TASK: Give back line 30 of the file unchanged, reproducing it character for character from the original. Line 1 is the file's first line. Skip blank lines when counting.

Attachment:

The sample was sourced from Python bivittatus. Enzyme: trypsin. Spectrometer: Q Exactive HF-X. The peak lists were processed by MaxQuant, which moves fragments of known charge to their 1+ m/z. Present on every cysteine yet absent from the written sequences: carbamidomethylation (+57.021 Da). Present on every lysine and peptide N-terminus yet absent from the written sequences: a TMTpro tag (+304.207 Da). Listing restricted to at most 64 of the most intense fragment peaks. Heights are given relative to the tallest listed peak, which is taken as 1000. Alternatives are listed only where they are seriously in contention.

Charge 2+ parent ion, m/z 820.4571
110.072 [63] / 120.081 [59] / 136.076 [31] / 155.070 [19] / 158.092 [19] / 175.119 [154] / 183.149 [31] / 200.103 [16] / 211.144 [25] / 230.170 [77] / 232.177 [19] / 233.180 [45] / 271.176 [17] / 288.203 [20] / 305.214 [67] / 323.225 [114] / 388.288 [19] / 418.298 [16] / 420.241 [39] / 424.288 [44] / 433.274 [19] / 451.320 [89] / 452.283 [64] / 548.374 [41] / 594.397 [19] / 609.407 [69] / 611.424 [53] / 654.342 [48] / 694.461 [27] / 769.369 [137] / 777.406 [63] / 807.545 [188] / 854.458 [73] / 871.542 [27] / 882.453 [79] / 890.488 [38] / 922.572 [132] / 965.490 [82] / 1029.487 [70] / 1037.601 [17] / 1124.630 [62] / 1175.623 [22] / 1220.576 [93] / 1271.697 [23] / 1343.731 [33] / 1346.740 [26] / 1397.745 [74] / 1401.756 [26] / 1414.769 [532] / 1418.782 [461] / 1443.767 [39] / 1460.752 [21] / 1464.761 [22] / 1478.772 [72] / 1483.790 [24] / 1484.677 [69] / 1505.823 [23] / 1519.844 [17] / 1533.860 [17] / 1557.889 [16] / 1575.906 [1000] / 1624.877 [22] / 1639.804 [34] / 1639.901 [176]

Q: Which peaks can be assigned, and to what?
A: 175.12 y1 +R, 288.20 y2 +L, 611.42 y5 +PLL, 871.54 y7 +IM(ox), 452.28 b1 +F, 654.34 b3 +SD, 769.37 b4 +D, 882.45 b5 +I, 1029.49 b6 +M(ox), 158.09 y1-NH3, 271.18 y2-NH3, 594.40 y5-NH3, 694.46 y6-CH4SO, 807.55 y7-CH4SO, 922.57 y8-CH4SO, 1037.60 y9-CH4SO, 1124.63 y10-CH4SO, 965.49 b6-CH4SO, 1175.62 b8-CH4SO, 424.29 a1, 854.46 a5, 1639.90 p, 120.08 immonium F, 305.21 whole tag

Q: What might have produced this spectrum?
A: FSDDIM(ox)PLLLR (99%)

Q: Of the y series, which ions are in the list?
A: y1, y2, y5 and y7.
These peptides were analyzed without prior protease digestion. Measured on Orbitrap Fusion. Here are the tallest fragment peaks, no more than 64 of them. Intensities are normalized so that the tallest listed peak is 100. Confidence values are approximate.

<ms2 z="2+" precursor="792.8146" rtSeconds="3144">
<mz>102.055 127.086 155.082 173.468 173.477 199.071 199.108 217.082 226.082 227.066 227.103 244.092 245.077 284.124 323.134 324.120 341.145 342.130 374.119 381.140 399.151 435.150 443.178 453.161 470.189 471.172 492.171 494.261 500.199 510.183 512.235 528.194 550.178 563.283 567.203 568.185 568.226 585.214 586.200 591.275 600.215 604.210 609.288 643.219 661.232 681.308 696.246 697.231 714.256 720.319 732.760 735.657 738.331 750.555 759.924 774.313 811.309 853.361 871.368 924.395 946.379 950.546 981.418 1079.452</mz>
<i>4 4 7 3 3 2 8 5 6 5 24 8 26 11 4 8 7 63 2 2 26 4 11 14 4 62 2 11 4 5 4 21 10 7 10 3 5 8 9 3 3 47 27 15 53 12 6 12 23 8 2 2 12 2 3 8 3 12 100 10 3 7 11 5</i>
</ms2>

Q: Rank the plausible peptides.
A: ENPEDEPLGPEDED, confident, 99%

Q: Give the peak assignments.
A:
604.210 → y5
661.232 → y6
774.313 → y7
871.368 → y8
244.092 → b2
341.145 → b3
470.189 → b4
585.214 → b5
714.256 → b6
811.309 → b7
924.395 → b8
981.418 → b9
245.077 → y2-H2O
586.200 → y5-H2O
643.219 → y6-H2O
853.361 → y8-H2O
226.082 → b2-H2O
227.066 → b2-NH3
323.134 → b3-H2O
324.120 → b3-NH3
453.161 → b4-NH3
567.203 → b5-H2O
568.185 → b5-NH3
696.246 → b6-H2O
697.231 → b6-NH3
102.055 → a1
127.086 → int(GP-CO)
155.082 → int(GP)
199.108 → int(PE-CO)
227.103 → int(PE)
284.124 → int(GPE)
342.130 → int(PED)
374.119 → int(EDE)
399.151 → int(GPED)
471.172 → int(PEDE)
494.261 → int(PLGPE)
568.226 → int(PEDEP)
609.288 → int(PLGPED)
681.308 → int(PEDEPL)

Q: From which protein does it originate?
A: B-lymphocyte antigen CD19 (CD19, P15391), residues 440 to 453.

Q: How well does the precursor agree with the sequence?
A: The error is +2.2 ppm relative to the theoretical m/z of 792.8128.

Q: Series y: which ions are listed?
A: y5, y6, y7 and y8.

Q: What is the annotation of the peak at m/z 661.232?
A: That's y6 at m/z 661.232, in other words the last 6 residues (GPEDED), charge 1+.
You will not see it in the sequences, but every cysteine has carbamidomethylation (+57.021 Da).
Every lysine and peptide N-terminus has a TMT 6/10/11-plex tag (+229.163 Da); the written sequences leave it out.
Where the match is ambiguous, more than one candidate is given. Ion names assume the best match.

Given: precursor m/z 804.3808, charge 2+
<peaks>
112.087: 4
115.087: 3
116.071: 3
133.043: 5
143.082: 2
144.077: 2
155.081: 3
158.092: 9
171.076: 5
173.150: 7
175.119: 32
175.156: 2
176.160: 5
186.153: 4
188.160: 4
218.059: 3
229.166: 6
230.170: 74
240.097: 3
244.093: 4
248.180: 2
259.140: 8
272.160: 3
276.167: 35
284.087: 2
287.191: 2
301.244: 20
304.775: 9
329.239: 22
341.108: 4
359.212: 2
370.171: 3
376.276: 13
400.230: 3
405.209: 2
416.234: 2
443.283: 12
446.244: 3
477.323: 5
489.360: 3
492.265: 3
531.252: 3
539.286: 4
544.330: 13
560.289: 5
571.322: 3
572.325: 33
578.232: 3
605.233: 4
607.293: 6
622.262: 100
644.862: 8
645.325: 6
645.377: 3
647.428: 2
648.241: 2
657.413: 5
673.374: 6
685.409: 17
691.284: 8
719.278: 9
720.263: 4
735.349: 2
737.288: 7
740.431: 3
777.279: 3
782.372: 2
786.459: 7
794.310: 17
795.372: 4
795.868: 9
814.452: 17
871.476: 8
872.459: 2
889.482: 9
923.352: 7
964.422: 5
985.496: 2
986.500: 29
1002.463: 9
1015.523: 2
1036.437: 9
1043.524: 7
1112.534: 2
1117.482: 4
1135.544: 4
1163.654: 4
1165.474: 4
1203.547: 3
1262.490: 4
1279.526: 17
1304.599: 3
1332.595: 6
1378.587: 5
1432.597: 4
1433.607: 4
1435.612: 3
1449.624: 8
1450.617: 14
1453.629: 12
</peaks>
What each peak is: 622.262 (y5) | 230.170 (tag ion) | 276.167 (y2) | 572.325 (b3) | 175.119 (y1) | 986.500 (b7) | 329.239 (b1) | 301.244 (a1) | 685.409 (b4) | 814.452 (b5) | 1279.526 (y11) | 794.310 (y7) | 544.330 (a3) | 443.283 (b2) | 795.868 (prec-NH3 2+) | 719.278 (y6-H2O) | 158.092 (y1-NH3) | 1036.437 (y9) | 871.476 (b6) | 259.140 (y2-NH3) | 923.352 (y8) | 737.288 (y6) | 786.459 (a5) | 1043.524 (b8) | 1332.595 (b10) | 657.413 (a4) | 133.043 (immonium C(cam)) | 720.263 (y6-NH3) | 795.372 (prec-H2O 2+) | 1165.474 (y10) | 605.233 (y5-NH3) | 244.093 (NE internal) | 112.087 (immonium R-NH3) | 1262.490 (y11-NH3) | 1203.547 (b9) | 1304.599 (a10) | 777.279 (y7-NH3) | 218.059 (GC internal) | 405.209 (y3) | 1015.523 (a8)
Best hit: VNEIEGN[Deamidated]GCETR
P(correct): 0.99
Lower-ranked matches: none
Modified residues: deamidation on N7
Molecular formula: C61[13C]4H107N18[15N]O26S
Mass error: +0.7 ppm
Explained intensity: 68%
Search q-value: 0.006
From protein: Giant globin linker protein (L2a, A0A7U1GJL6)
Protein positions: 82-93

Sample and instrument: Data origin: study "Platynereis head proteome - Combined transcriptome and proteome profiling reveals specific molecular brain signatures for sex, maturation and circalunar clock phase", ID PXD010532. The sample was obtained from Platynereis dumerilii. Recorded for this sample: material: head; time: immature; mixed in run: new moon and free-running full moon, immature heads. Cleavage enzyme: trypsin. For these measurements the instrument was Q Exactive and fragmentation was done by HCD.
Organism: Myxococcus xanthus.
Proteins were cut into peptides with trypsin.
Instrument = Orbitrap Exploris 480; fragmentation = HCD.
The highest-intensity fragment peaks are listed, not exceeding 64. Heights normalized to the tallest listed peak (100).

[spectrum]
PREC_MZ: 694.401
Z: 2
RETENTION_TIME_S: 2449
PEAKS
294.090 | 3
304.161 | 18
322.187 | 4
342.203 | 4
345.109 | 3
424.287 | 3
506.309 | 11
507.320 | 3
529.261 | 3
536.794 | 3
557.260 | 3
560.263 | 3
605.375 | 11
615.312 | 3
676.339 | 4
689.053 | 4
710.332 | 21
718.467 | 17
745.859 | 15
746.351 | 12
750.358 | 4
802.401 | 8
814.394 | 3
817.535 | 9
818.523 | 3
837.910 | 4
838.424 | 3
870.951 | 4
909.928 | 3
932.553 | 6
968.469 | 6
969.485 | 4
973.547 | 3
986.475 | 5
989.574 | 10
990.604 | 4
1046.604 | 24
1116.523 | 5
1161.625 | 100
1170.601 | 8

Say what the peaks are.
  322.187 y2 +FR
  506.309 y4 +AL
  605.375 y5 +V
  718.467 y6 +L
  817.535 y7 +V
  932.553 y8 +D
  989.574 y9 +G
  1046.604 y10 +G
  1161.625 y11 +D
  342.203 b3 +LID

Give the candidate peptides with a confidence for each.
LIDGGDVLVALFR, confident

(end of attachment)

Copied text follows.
981.418 → b9